Be sure to sound excited about school starting, while making space for your child to have mixed feelings. Be matter-of-fact rather than anxious in discussing potential problems. Treat possible problems as an opportunity for growing, practicing skills, learning, and building your communication with each other – rather than as a potential disaster.
2. Be clear about expectations – for safety and for learning
Unless something gets in the way, most children love to learn. However, it can be hard for any of us to learn if we are feeling anxious, sad, ashamed, unwanted, or discouraged. Make sure that your child’s school is committed to providing a safe and supportive learning community and that your child’s teacher is positive, firm, and caring in her or his classroom management.
Tell your child clearly, “I expect you to feel respected and safe at school. And I expect you to act in safe and respectful ways towards others.” Be explicit about what this means, using specific examples relevant to your child.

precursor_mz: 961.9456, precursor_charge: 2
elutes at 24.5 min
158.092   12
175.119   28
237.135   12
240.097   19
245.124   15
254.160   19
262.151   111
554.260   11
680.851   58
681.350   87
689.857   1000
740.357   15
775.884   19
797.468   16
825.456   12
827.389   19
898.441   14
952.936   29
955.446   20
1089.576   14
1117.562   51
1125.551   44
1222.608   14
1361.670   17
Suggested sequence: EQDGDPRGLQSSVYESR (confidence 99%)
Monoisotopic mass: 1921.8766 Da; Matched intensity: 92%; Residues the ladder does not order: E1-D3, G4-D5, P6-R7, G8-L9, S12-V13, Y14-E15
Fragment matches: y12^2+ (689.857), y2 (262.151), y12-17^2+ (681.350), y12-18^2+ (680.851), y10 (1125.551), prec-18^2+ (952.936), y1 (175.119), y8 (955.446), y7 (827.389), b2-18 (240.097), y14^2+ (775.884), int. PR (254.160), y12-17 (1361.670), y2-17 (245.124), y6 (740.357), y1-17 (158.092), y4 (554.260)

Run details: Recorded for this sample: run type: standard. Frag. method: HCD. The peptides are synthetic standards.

3. Make a plan for potential problems.
If your child is struggling with an academic subject, explore ways to make learning easier. Sometimes children need major support, but often a little bit of help can make a huge difference.
As one father told us, “At age eight, my daughter was having trouble reading. Even though nothing seemed to be wrong, I pushed for an assessment and we found that her eyes were slow in tracking repetitive movements. Within a few weeks of adaptive physical education, the eye problem was fixed and she started to love to read, instead of dreading it.”
Children also need support if they have potential emotional or social problems. For example, one mother wrote, “My daughter is in a circle of friends who are constantly comparing grades. She is always feeling anxious about how well she is doing at school.”
The following is our reply to her concern, which includes a number of People Safety skills for helping children build their emotional self-care skills and better relationships with others.